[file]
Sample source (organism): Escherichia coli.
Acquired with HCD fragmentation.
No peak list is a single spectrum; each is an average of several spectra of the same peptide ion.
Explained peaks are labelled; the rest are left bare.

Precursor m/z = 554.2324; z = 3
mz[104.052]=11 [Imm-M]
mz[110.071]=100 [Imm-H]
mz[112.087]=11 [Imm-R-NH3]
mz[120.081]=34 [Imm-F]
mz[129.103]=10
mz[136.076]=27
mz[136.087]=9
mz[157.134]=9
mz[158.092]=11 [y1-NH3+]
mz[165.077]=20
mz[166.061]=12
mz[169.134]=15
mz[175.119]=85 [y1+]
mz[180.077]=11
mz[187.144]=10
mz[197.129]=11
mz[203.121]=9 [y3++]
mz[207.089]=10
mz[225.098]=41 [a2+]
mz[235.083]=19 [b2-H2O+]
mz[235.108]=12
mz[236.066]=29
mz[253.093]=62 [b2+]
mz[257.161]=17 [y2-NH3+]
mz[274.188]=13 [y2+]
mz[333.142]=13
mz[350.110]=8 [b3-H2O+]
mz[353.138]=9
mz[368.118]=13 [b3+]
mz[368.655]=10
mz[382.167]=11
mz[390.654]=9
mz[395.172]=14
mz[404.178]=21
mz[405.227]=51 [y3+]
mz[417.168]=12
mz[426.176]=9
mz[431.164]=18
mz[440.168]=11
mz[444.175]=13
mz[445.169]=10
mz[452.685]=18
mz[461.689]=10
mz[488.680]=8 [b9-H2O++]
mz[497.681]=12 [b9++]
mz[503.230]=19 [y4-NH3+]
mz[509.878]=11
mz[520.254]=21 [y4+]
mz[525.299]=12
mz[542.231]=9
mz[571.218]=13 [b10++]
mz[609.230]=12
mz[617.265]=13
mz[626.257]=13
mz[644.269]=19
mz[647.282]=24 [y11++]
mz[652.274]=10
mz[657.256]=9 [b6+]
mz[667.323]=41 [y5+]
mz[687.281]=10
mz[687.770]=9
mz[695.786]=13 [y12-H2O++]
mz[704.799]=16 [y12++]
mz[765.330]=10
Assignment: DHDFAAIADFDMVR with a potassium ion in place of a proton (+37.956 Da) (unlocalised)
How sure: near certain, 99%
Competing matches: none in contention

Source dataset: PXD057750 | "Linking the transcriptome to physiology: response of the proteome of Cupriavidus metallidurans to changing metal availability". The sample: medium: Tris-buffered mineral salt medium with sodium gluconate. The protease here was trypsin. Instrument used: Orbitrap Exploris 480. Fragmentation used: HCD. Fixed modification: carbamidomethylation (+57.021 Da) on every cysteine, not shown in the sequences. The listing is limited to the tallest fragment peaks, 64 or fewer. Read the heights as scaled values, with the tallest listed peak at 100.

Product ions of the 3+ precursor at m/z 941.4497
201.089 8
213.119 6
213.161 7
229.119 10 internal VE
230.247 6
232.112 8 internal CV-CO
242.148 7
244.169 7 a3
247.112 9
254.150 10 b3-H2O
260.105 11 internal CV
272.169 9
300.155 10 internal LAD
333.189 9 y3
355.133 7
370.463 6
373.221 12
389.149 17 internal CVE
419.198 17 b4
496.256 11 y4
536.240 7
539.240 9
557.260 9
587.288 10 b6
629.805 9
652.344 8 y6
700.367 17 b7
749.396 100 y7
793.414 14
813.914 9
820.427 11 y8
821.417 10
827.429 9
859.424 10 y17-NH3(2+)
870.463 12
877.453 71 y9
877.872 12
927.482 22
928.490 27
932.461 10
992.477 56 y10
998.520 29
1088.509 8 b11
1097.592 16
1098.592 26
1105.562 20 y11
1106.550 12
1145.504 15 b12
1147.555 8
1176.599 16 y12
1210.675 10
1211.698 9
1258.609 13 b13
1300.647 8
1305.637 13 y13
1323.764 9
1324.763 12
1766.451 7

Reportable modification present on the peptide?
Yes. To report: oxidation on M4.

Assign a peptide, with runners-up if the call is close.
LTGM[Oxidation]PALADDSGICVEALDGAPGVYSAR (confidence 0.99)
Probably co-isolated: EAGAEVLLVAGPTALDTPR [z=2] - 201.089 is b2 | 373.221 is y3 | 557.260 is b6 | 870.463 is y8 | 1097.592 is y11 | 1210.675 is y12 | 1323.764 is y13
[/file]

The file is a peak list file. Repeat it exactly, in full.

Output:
Sample source (organism): Escherichia coli.
Acquired with HCD fragmentation.
No peak list is a single spectrum; each is an average of several spectra of the same peptide ion.
Explained peaks are labelled; the rest are left bare.

Precursor m/z = 554.2324; z = 3
mz[104.052]=11 [Imm-M]
mz[110.071]=100 [Imm-H]
mz[112.087]=11 [Imm-R-NH3]
mz[120.081]=34 [Imm-F]
mz[129.103]=10
mz[136.076]=27
mz[136.087]=9
mz[157.134]=9
mz[158.092]=11 [y1-NH3+]
mz[165.077]=20
mz[166.061]=12
mz[169.134]=15
mz[175.119]=85 [y1+]
mz[180.077]=11
mz[187.144]=10
mz[197.129]=11
mz[203.121]=9 [y3++]
mz[207.089]=10
mz[225.098]=41 [a2+]
mz[235.083]=19 [b2-H2O+]
mz[235.108]=12
mz[236.066]=29
mz[253.093]=62 [b2+]
mz[257.161]=17 [y2-NH3+]
mz[274.188]=13 [y2+]
mz[333.142]=13
mz[350.110]=8 [b3-H2O+]
mz[353.138]=9
mz[368.118]=13 [b3+]
mz[368.655]=10
mz[382.167]=11
mz[390.654]=9
mz[395.172]=14
mz[404.178]=21
mz[405.227]=51 [y3+]
mz[417.168]=12
mz[426.176]=9
mz[431.164]=18
mz[440.168]=11
mz[444.175]=13
mz[445.169]=10
mz[452.685]=18
mz[461.689]=10
mz[488.680]=8 [b9-H2O++]
mz[497.681]=12 [b9++]
mz[503.230]=19 [y4-NH3+]
mz[509.878]=11
mz[520.254]=21 [y4+]
mz[525.299]=12
mz[542.231]=9
mz[571.218]=13 [b10++]
mz[609.230]=12
mz[617.265]=13
mz[626.257]=13
mz[644.269]=19
mz[647.282]=24 [y11++]
mz[652.274]=10
mz[657.256]=9 [b6+]
mz[667.323]=41 [y5+]
mz[687.281]=10
mz[687.770]=9
mz[695.786]=13 [y12-H2O++]
mz[704.799]=16 [y12++]
mz[765.330]=10
Assignment: DHDFAAIADFDMVR with a potassium ion in place of a proton (+37.956 Da) (unlocalised)
How sure: near certain, 99%
Competing matches: none in contention

Source dataset: PXD057750 | "Linking the transcriptome to physiology: response of the proteome of Cupriavidus metallidurans to changing metal availability". The sample: medium: Tris-buffered mineral salt medium with sodium gluconate. The protease here was trypsin. Instrument used: Orbitrap Exploris 480. Fragmentation used: HCD. Fixed modification: carbamidomethylation (+57.021 Da) on every cysteine, not shown in the sequences. The listing is limited to the tallest fragment peaks, 64 or fewer. Read the heights as scaled values, with the tallest listed peak at 100.

Product ions of the 3+ precursor at m/z 941.4497
201.089 8
213.119 6
213.161 7
229.119 10 internal VE
230.247 6
232.112 8 internal CV-CO
242.148 7
244.169 7 a3
247.112 9
254.150 10 b3-H2O
260.105 11 internal CV
272.169 9
300.155 10 internal LAD
333.189 9 y3
355.133 7
370.463 6
373.221 12
389.149 17 internal CVE
419.198 17 b4
496.256 11 y4
536.240 7
539.240 9
557.260 9
587.288 10 b6
629.805 9
652.344 8 y6
700.367 17 b7
749.396 100 y7
793.414 14
813.914 9
820.427 11 y8
821.417 10
827.429 9
859.424 10 y17-NH3(2+)
870.463 12
877.453 71 y9
877.872 12
927.482 22
928.490 27
932.461 10
992.477 56 y10
998.520 29
1088.509 8 b11
1097.592 16
1098.592 26
1105.562 20 y11
1106.550 12
1145.504 15 b12
1147.555 8
1176.599 16 y12
1210.675 10
1211.698 9
1258.609 13 b13
1300.647 8
1305.637 13 y13
1323.764 9
1324.763 12
1766.451 7

Reportable modification present on the peptide?
Yes. To report: oxidation on M4.

Assign a peptide, with runners-up if the call is close.
LTGM[Oxidation]PALADDSGICVEALDGAPGVYSAR (confidence 0.99)
Probably co-isolated: EAGAEVLLVAGPTALDTPR [z=2] - 201.089 is b2 | 373.221 is y3 | 557.260 is b6 | 870.463 is y8 | 1097.592 is y11 | 1210.675 is y12 | 1323.764 is y13